The do's and don'ts of Halloween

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You may think you know everything there is to know about Halloween, but believe it or not, there's some etiquette to consider. Should teenagers get candy? Is it OK to visit neighbourhoods that give out better candy? Etiquette expert Lisa Orr breaks down the do's and don'ts of Halloween/

TRICK-OR-TREATING HOURS 
Trick or treating typically begins at sunset, which is around 6 p.m. in most of Canada right now. This gives families just enough time to get home from work and school and to have a quick dinner and get ready to head out. As a rule, trick-or-treaters should expect to finish between 8 and 9 p.m.  After that most houses are out of candy or have turned off their lights and pumpkin, which is, as we all know, the universal signal that the Halloween is done!

TRICK-OR-TREATING AGE LIMITS
My rule is if you ring my door bell and say trick or treat you get a treat!  Toddlers, teenagers, twenty year olds – frankly they’re all welcome.  And although I do prefer that they are actually dressed up , I’ve never refused a trick or treater at my door, though I’ll confess I reserve some extra special full size chocolate bars for trick or treaters with really fabulous costumes.

HOW MANY TREATS TO GIVE OUT
This one really depends on how many trick or treaters you get and how long you want to keep your pumpkin lit. Two mini treats per child is a great rule of thumb, but for me, if I want to shut down for the night early, I give out big handfuls early so my treats are finished.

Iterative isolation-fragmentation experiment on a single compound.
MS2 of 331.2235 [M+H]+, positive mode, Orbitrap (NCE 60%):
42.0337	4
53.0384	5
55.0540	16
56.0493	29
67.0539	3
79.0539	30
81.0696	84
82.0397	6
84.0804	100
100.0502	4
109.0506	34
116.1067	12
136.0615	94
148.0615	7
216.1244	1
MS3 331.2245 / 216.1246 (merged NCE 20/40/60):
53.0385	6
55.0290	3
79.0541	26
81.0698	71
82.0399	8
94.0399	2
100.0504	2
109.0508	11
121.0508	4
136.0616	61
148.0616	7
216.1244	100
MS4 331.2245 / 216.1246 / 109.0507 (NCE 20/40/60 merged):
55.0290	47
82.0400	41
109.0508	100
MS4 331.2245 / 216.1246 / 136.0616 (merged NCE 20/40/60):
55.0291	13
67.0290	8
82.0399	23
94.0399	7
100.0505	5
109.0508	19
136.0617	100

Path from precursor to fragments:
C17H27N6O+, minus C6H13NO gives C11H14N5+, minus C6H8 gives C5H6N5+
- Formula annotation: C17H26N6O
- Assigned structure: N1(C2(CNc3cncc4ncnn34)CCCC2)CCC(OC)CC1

WHAT TO GIVE OUT (AND WHAT NOT TO!)
The expectation at Halloween is to hand out treats.  They must be packaged so that trick or treaters and their parents don’t throw them out. If you are totally against giving out junk food there are non-food items that can be fun like stick on tattoos or spooky jewelry, but ultimately kids get lots of junk on Halloween and it’s really up to the parents to help their kids make good choices about their treats.

Note: For kids who don’t want to eat all of their candy, many cities and organizations actually host candy drives where kids can donate their extra candy to give to food banks and shelters.

GOING TO THE NEIGHBOURHOODS WHERE THEY HAND OUT THE “GOOD” CANDY
There is nothing wrong with Halloween tourism as long as you’re a gracious visitor. If you are going to visit a different neighborhood be sure to your trick or treater is on their best behaviour, meaning they should use their please and thank yous, be careful not to rush the door and to take only what is offered. That will likely make them the most popular trick or treater on the block!

For more from Lisa, visit www.lisaorretiquette.com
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